1. This is plaintiff's second appeal. His suit O.S. No. 28/69 on the file of the Munsiff, Bhatkal, came to be dismissed by the two Courts below mainly on the ground that it had been filed prematurely.
2. Sri K.I. Bhatta, Learned Advocate on behalf of the respondent-defendant submitted that he would not support the judgments and decrees of the two Courts below on the ground that the suit was not maintainable because it had been filed prematurely but the suit did not remain maintainable after 1-3-1974 as the subject matter of the suit became extinguished in view of the provisions of the Karnataka Land Reforms Act (hereinafter referred to as 'the Act').
3. The undisputed facts are that the plaintiff was the permanent tenant of the suit schedule property. It is an areca garden measuring 2 acres 7 guntas situated in Konar village in Bhatkal Taluk. He sold the permanent tenancy right to the defendant on 18-4-1969 and executed the registered sale deed Exhibit D-4. On 20-4-1969 the plaintiff and the defendant contracted as per Exhibit P-l, stipulating that the defendant would reconvey the land to the plaintiff on the plaintiff paying the consideration amount of Rs. 1,500/-before 15-7-1969. That date was extended to 31-10-1969 and once again it was extended to 3-12-1969.
4. The plaintiff filed the suit, for declaration that the sale evidenced by Exhibit D-4 was not a real sale as it had been intended to be only by way of security for the amount of Rs. 1,500/- and in the alternative for specific performance of contract evidenced by Exhibit P-l.
5. The argument of Sri K. I. Bhatta is that in view of Sections 44 and 45 of the Act, the permanent tenancy right that had been purchased by the defendant under Exhibit D-4 became extinguished with effect from 1-3-1974 and therefore, the subject-matter of the contract in Exhibit P 1 hasdisappeared and as such, the contract has become impossible of performance. He invoked the provisions of Section 56 of the Indian Contract Act and argued that the contract Exhibit P-l has become void. He placed reliance on the decisions in Rama Swamy Chettiar And Others v. Chidambaram Chettiar : AIR1954Mad1040 and Haji S.K. Subhan v. Madhorao : AIR1962SC1230 .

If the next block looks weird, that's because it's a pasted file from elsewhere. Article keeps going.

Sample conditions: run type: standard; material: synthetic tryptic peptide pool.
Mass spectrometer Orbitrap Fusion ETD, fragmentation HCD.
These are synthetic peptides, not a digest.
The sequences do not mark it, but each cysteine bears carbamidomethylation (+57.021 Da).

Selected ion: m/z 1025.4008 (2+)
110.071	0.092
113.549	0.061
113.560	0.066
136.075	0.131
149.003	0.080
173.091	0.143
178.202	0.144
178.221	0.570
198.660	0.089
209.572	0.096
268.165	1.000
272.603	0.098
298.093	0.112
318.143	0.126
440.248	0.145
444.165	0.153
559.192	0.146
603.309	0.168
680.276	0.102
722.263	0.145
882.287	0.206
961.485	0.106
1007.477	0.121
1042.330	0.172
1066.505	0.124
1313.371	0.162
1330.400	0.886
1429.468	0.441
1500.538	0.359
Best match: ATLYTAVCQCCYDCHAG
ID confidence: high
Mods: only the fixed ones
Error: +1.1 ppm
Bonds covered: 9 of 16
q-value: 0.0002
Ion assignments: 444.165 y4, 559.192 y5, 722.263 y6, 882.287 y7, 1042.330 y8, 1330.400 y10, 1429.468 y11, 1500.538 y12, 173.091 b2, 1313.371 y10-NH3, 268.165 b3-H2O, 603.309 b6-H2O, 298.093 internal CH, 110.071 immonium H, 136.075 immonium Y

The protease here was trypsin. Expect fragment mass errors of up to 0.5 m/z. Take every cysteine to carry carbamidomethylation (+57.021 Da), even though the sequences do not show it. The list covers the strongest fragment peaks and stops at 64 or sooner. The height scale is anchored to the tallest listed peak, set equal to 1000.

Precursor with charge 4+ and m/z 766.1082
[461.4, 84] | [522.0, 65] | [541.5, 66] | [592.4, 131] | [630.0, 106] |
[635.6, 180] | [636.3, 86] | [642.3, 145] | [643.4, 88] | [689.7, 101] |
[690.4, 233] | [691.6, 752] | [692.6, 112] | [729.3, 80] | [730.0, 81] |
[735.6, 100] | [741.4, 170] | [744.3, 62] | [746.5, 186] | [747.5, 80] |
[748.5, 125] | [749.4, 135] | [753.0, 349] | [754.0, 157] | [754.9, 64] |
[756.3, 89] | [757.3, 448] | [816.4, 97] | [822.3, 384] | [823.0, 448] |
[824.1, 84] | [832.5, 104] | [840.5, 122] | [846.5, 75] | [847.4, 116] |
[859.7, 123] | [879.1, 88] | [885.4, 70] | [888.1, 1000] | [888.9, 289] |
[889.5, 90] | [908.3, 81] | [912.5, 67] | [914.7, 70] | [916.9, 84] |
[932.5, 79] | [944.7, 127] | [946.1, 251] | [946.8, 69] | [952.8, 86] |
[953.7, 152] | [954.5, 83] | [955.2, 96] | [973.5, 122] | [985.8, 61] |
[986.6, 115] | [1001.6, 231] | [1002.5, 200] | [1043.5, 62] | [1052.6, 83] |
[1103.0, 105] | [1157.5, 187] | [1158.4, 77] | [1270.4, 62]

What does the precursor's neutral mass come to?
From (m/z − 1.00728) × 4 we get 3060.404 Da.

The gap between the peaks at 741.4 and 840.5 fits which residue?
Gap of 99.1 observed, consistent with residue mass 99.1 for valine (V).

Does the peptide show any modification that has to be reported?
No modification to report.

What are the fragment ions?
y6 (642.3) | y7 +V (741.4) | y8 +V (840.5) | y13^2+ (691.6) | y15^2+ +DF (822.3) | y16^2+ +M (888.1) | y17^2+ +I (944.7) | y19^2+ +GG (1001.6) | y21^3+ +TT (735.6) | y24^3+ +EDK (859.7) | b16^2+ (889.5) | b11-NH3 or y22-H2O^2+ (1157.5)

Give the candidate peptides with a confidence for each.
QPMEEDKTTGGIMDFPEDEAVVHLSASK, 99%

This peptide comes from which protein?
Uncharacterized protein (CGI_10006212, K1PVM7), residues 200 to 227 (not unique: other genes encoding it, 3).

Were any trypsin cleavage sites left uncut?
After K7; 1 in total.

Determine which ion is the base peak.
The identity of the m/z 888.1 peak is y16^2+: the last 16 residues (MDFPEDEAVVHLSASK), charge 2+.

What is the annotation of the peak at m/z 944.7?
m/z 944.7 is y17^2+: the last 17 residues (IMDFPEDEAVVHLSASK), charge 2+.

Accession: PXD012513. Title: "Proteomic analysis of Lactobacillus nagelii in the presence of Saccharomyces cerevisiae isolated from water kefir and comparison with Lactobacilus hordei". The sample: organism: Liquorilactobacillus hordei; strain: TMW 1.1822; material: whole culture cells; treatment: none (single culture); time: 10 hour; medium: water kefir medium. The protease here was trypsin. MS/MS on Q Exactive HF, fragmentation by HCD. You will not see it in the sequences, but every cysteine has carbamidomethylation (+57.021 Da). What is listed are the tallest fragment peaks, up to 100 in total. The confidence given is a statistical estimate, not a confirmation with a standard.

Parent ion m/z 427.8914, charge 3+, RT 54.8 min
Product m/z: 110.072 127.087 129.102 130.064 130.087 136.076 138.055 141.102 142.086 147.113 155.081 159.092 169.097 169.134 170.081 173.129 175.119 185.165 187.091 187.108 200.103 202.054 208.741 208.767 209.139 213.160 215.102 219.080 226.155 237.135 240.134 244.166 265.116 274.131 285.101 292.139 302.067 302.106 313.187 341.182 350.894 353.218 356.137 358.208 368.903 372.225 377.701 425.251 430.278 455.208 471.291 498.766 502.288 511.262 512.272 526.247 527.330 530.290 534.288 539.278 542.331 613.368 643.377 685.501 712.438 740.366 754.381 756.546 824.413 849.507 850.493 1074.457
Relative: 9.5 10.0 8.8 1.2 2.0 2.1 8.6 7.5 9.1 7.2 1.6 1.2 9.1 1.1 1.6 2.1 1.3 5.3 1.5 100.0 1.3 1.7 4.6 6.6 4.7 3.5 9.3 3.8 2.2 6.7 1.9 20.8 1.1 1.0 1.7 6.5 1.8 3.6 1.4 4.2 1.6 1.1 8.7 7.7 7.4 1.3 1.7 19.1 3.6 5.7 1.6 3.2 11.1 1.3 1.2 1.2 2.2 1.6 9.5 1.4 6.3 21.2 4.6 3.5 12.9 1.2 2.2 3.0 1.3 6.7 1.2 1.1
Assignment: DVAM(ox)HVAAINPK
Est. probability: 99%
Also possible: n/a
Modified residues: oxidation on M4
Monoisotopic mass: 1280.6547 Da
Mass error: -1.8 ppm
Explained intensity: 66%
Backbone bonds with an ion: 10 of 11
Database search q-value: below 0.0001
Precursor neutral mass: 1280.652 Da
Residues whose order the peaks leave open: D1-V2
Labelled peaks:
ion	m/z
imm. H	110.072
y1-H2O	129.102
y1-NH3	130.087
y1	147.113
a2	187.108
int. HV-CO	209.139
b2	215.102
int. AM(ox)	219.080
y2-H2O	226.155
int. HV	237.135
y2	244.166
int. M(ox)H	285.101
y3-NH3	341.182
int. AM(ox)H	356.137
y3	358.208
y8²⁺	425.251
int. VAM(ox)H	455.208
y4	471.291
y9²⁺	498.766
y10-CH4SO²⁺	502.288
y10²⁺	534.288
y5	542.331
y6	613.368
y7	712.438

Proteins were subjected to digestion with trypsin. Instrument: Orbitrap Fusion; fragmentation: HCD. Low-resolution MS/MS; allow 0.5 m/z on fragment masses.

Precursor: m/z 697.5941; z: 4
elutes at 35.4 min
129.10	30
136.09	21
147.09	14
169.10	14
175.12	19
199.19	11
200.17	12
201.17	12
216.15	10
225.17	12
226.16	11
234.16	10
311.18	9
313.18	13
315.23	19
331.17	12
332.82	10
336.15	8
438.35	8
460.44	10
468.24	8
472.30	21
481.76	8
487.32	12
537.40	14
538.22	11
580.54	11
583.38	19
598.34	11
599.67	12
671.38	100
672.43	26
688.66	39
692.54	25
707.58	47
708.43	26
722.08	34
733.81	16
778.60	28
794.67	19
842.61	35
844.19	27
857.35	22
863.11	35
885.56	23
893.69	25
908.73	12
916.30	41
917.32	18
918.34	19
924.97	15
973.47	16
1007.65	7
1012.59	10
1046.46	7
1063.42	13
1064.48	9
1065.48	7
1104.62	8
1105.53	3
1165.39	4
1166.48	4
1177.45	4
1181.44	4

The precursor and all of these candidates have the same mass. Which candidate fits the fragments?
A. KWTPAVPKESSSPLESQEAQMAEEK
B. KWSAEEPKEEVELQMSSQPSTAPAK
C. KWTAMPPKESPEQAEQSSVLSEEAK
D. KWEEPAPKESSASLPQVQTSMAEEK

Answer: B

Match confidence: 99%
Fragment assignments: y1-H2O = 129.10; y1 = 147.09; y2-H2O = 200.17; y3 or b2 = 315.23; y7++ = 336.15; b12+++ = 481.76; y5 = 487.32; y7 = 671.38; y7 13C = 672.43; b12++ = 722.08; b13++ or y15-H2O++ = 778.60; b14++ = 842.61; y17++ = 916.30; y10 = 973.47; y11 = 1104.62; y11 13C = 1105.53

6. Sri T.S. Ramachandra, on the other hand, argued that alienation of permanent tenancy right by a permanent tenant is not prohibited by Section 21 of the Act and as such, right having been acquired by a permanent tenant prior to the coming into force of the Act is saved by Section 43 of the Act. Hence even though the land vests in the Government by virtue of Section 44 of the Act, the right to alienate the permanent tenancy acquired by a permanent tenant having been saved under Section 43 of the Act, it cannot, in law, be said that that right has become extinguished with effect from 1-3-1974. He nextly argued that even after 1-3-1974, the right to alienate the permanent tenancy right by a permanent tenant in favour of another, in law, be exercised inspite of the land vesting in the Government. In support of his argument, he relied on the decision in Srinivasa Murthy v. State of Mysore, 1975(1) KLJ. SN 175. He has lastly argued that the contract Exhibit P-l, in law, made the defendant to hold the property in trust for the plaintiff and hence Sections 90 and 94 of the Trusts Act would operate. In support of his argument, he placed reliance on the decisions in Venkatarathnam v. Guruvayya and others, AIR 1930 Madras 34 and Bai Dosabai v. Mathurdas Govindas and others : 3SCR762 .
7. The argument of Sri T.S. Ramachandra that the defendant would be holding the property in trust for the plaintiff in view of Exhibit P-l, need not, in my opinion, be gone into as that question would survive for consideration only if the contention of Sri K.I. Bhatta that the contract at Exhibit P-l has become void is negatived. This is the crucial question for consideration in this appeal.
8. 'Permanent tenant' is defined in Section 2(23) of the Act. 'Tenant' is defined under Section 2(34) of the Act. Section 45 of the Act occurs in Chapter III commencing from Section 44 of the Act. It lays down the conditions when the tenants are to be registered as occupants. One of the primary conditions is that a permanent tenant, protected tenant, tenant or sub-tenant should be cultivating the land personally before the date of vesting, namely, 1-3-1974 to entitle him to be registered as occupant of the land. Section 44(2)(g) of the Act reads as follows :
'Permanent tenants, protected tenants and other tenants holding such lands shall, as against the State Government, be entitled only to such rights or privileges and shall be subject to such conditions as are provided by or under this Act; and any other rights and privileges which may have accrued to them in such lands before the date of vesting against the landlord or other person shall cease and determine and shall not be enforceable against the State Government.'